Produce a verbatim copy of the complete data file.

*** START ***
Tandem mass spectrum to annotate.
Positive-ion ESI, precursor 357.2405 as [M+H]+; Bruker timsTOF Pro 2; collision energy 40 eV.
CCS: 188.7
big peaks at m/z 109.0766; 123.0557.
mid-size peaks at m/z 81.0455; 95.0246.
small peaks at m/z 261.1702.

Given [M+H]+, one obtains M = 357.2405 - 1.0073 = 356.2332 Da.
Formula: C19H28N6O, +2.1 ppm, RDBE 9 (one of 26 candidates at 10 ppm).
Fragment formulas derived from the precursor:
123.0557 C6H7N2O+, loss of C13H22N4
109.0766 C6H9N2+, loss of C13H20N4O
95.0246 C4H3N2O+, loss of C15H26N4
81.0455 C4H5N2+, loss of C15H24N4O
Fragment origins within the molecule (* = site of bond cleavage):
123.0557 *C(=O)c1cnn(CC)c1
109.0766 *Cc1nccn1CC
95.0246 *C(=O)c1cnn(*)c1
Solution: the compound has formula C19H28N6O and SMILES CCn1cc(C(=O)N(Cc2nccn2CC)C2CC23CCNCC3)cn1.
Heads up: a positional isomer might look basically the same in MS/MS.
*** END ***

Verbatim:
Tandem mass spectrum to annotate.
Positive-ion ESI, precursor 357.2405 as [M+H]+; Bruker timsTOF Pro 2; collision energy 40 eV.
CCS: 188.7
big peaks at m/z 109.0766; 123.0557.
mid-size peaks at m/z 81.0455; 95.0246.
small peaks at m/z 261.1702.

Given [M+H]+, one obtains M = 357.2405 - 1.0073 = 356.2332 Da.
Formula: C19H28N6O, +2.1 ppm, RDBE 9 (one of 26 candidates at 10 ppm).
Fragment formulas derived from the precursor:
123.0557 C6H7N2O+, loss of C13H22N4
109.0766 C6H9N2+, loss of C13H20N4O
95.0246 C4H3N2O+, loss of C15H26N4
81.0455 C4H5N2+, loss of C15H24N4O
Fragment origins within the molecule (* = site of bond cleavage):
123.0557 *C(=O)c1cnn(CC)c1
109.0766 *Cc1nccn1CC
95.0246 *C(=O)c1cnn(*)c1
Solution: the compound has formula C19H28N6O and SMILES CCn1cc(C(=O)N(Cc2nccn2CC)C2CC23CCNCC3)cn1.
Heads up: a positional isomer might look basically the same in MS/MS.